If you’re a Switch owner and aren’t too bothered by Forza, Red Dead Redemption 2, Assassin’s Creed or else are just rolling in money, you may be interested to know that Super Mario Party is launching tomorrow (that is, October 5th.) A sort of precursor to the hotly-anticipated Super Smash Bros. Ultimate, this multiplayer title has – to some extent – been obscured by the plethora of other high profile games that share the packed autumn schedule. Are you curious to know what is has to offer, and if so, is it worth buying?
Quite possibly, according to Metacritic. At the time of writing, Super Mario Party has a solid Metascore of 78, which isn’t earth-shattering, but neither is it a bummer. (I received the same result on my Year 7 science paper, and I was positively combustible.) Indeed, the best Super Mario Party review comes from the website Cubed3, who describe it as an “essential Nintendo Switch release” and a “true return to form for a franchise that was at risk of going stale.” Which is encouraging.
However, at the more lukewarm end of the scale, we have a review from USgamer who note that, whilst it takes advantage of Switch hardware in “unique and creative ways,” its “dialled-back board game and its lackluster extra modes let the whole package down.”
Some of this creative hardware use can be seen in the Toad’s Rec Room portion of the game, where players can engage in a ‘tabletop’ approach to gaming by lying their Switch screens on a flat surface and hooking them up to create larger maps. The motion-sensitive Joy-Con is also essential for many of Super Mario Party‘s challenges. Okay, it’s hardly a ground-breaking innovation given that we’re more than a decade from the game-changing Nintendo Wii, but – from what I’ve seen in preview videos – this title must utilise every conceivable Joy-Con manipulation across its 84 mini-games.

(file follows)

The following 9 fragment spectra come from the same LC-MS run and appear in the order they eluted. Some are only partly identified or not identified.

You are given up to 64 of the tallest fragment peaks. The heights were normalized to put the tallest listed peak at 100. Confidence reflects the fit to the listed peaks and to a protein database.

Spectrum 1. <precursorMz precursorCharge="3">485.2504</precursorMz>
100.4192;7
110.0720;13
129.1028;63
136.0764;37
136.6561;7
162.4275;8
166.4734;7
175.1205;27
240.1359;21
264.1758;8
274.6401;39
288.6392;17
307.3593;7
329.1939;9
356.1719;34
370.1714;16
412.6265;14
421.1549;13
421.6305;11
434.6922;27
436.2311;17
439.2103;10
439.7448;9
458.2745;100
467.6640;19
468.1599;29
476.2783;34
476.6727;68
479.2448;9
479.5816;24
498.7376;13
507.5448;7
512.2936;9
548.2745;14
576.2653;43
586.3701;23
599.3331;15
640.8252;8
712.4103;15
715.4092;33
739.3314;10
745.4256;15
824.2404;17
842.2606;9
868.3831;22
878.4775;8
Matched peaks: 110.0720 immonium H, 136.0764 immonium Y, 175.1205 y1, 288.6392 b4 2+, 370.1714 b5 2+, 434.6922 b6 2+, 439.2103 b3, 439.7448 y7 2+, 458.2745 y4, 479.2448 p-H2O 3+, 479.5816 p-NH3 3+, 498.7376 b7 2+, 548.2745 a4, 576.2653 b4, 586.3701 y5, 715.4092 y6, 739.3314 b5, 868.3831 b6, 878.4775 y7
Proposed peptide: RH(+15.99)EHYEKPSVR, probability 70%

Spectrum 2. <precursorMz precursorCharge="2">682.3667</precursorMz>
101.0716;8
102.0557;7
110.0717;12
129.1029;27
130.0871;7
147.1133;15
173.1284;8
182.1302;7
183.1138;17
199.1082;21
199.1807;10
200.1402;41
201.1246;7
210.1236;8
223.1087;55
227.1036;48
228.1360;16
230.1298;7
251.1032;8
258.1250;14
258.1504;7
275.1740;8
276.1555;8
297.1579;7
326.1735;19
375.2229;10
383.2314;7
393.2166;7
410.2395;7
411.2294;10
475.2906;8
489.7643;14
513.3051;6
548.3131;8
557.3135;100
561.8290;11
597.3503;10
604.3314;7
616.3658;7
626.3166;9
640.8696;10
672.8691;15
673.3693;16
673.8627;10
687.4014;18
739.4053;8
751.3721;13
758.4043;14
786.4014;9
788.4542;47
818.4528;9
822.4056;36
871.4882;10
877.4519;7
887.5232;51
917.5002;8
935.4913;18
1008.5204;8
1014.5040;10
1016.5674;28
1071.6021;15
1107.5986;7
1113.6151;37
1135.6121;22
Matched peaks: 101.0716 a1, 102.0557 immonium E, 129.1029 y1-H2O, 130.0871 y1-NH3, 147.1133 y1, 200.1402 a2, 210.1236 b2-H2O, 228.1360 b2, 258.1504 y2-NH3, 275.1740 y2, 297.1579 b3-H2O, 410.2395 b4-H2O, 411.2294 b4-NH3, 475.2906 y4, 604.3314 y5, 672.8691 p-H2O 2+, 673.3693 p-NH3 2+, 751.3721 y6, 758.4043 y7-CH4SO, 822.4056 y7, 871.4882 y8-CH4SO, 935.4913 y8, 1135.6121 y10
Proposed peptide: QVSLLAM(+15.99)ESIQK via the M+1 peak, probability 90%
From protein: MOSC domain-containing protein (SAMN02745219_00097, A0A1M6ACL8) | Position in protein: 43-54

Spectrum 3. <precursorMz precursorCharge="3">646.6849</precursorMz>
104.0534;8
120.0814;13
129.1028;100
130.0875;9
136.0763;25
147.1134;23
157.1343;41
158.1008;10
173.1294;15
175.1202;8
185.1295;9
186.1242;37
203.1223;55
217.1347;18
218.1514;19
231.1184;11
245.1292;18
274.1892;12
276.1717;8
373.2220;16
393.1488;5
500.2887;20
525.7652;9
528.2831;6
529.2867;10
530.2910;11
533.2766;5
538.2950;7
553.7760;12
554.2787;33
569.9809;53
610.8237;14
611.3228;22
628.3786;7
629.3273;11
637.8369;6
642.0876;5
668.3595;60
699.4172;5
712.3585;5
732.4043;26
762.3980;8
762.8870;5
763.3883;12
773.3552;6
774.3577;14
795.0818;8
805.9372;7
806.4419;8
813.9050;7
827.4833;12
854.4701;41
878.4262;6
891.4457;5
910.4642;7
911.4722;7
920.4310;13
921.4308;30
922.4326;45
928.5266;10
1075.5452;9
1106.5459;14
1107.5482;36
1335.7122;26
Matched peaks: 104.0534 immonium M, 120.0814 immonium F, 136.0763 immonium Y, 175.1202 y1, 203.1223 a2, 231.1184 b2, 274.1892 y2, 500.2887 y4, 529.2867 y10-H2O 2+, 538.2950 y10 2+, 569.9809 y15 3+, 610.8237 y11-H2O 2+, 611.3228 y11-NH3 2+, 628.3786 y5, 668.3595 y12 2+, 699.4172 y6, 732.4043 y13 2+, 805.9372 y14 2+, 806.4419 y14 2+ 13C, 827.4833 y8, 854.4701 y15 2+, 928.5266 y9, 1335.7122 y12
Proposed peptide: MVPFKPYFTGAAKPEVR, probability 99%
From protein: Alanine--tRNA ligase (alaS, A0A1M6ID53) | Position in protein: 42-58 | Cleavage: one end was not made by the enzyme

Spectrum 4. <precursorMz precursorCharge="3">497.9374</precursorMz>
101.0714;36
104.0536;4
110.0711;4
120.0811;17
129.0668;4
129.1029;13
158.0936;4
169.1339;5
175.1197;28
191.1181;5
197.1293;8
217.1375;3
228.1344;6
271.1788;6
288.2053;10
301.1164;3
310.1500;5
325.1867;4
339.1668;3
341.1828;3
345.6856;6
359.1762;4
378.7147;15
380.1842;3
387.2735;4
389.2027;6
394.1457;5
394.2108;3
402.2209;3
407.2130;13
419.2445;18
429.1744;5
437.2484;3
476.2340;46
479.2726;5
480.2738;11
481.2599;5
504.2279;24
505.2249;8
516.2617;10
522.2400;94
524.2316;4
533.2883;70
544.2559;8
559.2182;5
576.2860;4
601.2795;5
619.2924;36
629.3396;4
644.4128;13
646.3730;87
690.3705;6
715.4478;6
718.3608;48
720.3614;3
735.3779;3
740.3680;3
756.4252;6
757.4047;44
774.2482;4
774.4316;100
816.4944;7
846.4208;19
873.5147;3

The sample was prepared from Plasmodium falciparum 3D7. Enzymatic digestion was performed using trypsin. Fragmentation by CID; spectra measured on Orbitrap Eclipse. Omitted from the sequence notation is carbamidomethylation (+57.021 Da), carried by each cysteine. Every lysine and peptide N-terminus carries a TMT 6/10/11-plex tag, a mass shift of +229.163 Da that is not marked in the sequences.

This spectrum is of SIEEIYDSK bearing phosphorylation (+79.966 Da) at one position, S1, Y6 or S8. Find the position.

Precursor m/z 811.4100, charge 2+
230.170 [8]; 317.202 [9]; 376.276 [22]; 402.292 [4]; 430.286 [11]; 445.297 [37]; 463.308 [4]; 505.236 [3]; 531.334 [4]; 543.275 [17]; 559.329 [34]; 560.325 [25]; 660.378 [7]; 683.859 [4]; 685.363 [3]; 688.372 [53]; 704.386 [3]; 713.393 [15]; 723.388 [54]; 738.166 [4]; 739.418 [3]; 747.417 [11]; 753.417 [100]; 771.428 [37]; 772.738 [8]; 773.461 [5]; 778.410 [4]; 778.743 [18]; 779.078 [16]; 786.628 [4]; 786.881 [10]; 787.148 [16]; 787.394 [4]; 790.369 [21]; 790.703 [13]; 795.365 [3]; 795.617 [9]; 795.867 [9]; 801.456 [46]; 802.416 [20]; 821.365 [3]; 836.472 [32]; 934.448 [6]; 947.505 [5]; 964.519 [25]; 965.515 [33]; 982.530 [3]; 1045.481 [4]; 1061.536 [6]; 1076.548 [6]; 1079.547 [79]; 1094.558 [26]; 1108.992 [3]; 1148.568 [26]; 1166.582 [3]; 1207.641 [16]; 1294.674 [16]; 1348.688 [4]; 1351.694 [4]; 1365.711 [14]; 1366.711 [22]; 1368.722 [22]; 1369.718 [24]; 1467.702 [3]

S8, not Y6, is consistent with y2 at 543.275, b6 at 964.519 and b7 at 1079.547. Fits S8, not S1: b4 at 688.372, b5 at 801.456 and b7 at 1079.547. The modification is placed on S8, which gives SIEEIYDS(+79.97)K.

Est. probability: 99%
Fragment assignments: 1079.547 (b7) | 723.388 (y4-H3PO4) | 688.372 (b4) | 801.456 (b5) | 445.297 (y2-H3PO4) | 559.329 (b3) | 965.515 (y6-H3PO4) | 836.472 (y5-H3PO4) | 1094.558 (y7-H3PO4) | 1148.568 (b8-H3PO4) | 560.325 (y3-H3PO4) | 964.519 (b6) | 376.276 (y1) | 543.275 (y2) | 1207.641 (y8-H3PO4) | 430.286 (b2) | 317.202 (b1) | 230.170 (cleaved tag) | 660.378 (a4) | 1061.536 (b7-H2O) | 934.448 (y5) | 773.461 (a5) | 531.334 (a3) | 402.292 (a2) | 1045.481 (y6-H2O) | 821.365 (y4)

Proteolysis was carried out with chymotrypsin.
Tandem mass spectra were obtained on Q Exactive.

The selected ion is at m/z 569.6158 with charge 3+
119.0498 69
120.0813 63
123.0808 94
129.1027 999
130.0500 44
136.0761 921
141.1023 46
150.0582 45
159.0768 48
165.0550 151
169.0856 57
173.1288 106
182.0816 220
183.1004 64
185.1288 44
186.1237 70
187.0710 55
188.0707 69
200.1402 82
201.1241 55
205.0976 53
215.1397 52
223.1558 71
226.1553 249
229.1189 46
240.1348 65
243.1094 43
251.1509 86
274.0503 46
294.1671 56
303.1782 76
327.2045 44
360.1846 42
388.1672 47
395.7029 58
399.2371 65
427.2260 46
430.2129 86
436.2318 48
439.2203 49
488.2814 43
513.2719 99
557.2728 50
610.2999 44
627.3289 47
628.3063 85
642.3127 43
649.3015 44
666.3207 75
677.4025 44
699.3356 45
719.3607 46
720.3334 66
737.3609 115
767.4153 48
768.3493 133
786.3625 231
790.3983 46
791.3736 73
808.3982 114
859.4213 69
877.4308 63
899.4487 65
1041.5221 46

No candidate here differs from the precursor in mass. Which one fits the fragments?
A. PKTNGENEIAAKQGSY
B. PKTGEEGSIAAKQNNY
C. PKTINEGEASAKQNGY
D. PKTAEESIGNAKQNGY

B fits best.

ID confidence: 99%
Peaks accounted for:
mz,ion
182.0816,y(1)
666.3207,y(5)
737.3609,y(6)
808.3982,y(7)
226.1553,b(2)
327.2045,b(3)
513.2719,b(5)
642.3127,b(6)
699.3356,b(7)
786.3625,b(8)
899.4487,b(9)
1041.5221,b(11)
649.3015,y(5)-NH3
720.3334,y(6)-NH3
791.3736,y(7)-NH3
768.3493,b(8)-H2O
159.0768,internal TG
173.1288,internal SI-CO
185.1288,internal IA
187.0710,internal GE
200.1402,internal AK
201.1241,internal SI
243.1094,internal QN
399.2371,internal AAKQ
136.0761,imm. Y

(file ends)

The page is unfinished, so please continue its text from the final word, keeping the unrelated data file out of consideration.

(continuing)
That being said, the big disadvantage with titles such as these is the fact that you need a group of friends in order to appreciate them fully – preferably friends who already own a Nintendo Switch. Mashable notes that, “the only thing that made Super Mario Party enjoyable was playing with someone I like,” adding that “playing by myself felt like a chore, because almost no part of it is engrossing enough to stand on its own.” The reviewer goes on to say that “the reliance on luck for success was annoying and made me lose interest, because trying didn’t really matter.” And this is a not-insignificant observation.
As I have previously pondered, this game may well be overlooked by many Switch owners who will be saving their hard-earned coins for Super Smash Bros. Ultimate later in the year. From what I’m hearing, though, this game certainly wouldn’t be a waste of money if you had it to spare – and of course if you weren’t distracted by some of the other (arguably more high profile) releases that surround it. VentureBeat describes Super Mario Party as “the most enjoyable party game Nintendo has ever made, one that makes the best use of the Nintendo Switch’s Joy-Con motion controls and the console’s cooperative play spirit.” Not too shabby.
How do you feel about Super Mario Party? Have you played it yet? Are you going to ignore it in favour of Super Smash Bros. Ultimate? Let me know in the comments below.